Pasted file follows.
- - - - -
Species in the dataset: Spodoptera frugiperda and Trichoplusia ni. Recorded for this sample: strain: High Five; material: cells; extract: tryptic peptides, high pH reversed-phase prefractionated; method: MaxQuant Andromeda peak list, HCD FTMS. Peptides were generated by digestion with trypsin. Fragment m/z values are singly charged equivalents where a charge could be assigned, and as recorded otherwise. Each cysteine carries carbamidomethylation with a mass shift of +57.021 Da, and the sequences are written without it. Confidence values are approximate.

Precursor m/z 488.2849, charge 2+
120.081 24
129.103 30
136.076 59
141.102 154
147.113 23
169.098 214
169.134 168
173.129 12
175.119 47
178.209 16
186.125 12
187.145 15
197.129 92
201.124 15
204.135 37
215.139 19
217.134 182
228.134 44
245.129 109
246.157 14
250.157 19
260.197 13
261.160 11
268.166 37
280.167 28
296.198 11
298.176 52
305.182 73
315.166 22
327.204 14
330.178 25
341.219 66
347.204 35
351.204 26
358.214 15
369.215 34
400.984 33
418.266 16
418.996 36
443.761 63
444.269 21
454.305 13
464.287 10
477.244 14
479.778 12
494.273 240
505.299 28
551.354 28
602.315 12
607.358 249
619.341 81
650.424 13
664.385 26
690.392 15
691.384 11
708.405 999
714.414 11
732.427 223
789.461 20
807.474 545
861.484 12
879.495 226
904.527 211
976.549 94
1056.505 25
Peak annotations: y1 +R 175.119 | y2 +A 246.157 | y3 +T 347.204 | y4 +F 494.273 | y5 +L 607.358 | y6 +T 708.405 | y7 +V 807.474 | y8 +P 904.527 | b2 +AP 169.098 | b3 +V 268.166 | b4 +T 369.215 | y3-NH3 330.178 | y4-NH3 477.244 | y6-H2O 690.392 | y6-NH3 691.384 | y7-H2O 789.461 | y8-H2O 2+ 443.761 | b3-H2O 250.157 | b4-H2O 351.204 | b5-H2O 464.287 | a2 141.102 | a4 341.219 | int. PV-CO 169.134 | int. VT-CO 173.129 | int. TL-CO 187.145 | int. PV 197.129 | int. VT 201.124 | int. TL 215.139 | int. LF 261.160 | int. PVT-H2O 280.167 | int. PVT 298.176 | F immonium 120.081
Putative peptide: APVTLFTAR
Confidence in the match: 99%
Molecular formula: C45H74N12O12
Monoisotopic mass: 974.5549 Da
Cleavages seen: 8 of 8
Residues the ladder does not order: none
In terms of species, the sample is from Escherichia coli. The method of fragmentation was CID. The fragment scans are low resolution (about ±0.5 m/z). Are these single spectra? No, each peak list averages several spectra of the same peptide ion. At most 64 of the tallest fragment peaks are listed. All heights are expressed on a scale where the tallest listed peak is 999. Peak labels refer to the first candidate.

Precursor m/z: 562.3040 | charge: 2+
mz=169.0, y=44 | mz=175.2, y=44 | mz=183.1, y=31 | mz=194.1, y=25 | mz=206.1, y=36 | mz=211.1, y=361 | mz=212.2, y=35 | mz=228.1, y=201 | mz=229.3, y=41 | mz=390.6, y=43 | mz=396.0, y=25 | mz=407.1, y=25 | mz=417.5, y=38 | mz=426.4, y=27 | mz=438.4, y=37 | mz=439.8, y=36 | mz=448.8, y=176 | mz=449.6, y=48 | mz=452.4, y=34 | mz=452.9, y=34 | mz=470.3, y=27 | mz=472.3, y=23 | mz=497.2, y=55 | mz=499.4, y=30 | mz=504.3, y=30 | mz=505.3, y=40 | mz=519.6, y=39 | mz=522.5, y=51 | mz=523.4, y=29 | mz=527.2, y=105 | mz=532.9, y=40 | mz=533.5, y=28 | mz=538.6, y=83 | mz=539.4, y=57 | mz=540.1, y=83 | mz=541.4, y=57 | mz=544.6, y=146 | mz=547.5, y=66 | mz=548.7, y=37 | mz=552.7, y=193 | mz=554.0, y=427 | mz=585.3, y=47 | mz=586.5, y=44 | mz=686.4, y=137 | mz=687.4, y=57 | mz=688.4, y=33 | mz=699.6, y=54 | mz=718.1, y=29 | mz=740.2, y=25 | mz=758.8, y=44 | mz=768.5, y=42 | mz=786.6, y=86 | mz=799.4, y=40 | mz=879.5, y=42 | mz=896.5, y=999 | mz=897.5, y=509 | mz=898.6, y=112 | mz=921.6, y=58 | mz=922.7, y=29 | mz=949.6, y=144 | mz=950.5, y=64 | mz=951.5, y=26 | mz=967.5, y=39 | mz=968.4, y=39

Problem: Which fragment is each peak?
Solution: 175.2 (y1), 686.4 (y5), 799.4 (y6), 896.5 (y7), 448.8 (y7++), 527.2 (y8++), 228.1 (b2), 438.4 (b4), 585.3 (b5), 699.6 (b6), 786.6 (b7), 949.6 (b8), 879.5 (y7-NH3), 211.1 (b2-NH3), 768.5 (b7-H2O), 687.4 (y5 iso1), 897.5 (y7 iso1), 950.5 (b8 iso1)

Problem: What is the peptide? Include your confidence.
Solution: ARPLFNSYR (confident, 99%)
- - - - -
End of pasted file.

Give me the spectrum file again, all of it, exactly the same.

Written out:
Species in the dataset: Spodoptera frugiperda and Trichoplusia ni. Recorded for this sample: strain: High Five; material: cells; extract: tryptic peptides, high pH reversed-phase prefractionated; method: MaxQuant Andromeda peak list, HCD FTMS. Peptides were generated by digestion with trypsin. Fragment m/z values are singly charged equivalents where a charge could be assigned, and as recorded otherwise. Each cysteine carries carbamidomethylation with a mass shift of +57.021 Da, and the sequences are written without it. Confidence values are approximate.

Precursor m/z 488.2849, charge 2+
120.081 24
129.103 30
136.076 59
141.102 154
147.113 23
169.098 214
169.134 168
173.129 12
175.119 47
178.209 16
186.125 12
187.145 15
197.129 92
201.124 15
204.135 37
215.139 19
217.134 182
228.134 44
245.129 109
246.157 14
250.157 19
260.197 13
261.160 11
268.166 37
280.167 28
296.198 11
298.176 52
305.182 73
315.166 22
327.204 14
330.178 25
341.219 66
347.204 35
351.204 26
358.214 15
369.215 34
400.984 33
418.266 16
418.996 36
443.761 63
444.269 21
454.305 13
464.287 10
477.244 14
479.778 12
494.273 240
505.299 28
551.354 28
602.315 12
607.358 249
619.341 81
650.424 13
664.385 26
690.392 15
691.384 11
708.405 999
714.414 11
732.427 223
789.461 20
807.474 545
861.484 12
879.495 226
904.527 211
976.549 94
1056.505 25
Peak annotations: y1 +R 175.119 | y2 +A 246.157 | y3 +T 347.204 | y4 +F 494.273 | y5 +L 607.358 | y6 +T 708.405 | y7 +V 807.474 | y8 +P 904.527 | b2 +AP 169.098 | b3 +V 268.166 | b4 +T 369.215 | y3-NH3 330.178 | y4-NH3 477.244 | y6-H2O 690.392 | y6-NH3 691.384 | y7-H2O 789.461 | y8-H2O 2+ 443.761 | b3-H2O 250.157 | b4-H2O 351.204 | b5-H2O 464.287 | a2 141.102 | a4 341.219 | int. PV-CO 169.134 | int. VT-CO 173.129 | int. TL-CO 187.145 | int. PV 197.129 | int. VT 201.124 | int. TL 215.139 | int. LF 261.160 | int. PVT-H2O 280.167 | int. PVT 298.176 | F immonium 120.081
Putative peptide: APVTLFTAR
Confidence in the match: 99%
Molecular formula: C45H74N12O12
Monoisotopic mass: 974.5549 Da
Cleavages seen: 8 of 8
Residues the ladder does not order: none
In terms of species, the sample is from Escherichia coli. The method of fragmentation was CID. The fragment scans are low resolution (about ±0.5 m/z). Are these single spectra? No, each peak list averages several spectra of the same peptide ion. At most 64 of the tallest fragment peaks are listed. All heights are expressed on a scale where the tallest listed peak is 999. Peak labels refer to the first candidate.

Precursor m/z: 562.3040 | charge: 2+
mz=169.0, y=44 | mz=175.2, y=44 | mz=183.1, y=31 | mz=194.1, y=25 | mz=206.1, y=36 | mz=211.1, y=361 | mz=212.2, y=35 | mz=228.1, y=201 | mz=229.3, y=41 | mz=390.6, y=43 | mz=396.0, y=25 | mz=407.1, y=25 | mz=417.5, y=38 | mz=426.4, y=27 | mz=438.4, y=37 | mz=439.8, y=36 | mz=448.8, y=176 | mz=449.6, y=48 | mz=452.4, y=34 | mz=452.9, y=34 | mz=470.3, y=27 | mz=472.3, y=23 | mz=497.2, y=55 | mz=499.4, y=30 | mz=504.3, y=30 | mz=505.3, y=40 | mz=519.6, y=39 | mz=522.5, y=51 | mz=523.4, y=29 | mz=527.2, y=105 | mz=532.9, y=40 | mz=533.5, y=28 | mz=538.6, y=83 | mz=539.4, y=57 | mz=540.1, y=83 | mz=541.4, y=57 | mz=544.6, y=146 | mz=547.5, y=66 | mz=548.7, y=37 | mz=552.7, y=193 | mz=554.0, y=427 | mz=585.3, y=47 | mz=586.5, y=44 | mz=686.4, y=137 | mz=687.4, y=57 | mz=688.4, y=33 | mz=699.6, y=54 | mz=718.1, y=29 | mz=740.2, y=25 | mz=758.8, y=44 | mz=768.5, y=42 | mz=786.6, y=86 | mz=799.4, y=40 | mz=879.5, y=42 | mz=896.5, y=999 | mz=897.5, y=509 | mz=898.6, y=112 | mz=921.6, y=58 | mz=922.7, y=29 | mz=949.6, y=144 | mz=950.5, y=64 | mz=951.5, y=26 | mz=967.5, y=39 | mz=968.4, y=39

Problem: Which fragment is each peak?
Solution: 175.2 (y1), 686.4 (y5), 799.4 (y6), 896.5 (y7), 448.8 (y7++), 527.2 (y8++), 228.1 (b2), 438.4 (b4), 585.3 (b5), 699.6 (b6), 786.6 (b7), 949.6 (b8), 879.5 (y7-NH3), 211.1 (b2-NH3), 768.5 (b7-H2O), 687.4 (y5 iso1), 897.5 (y7 iso1), 950.5 (b8 iso1)

Problem: What is the peptide? Include your confidence.
Solution: ARPLFNSYR (confident, 99%)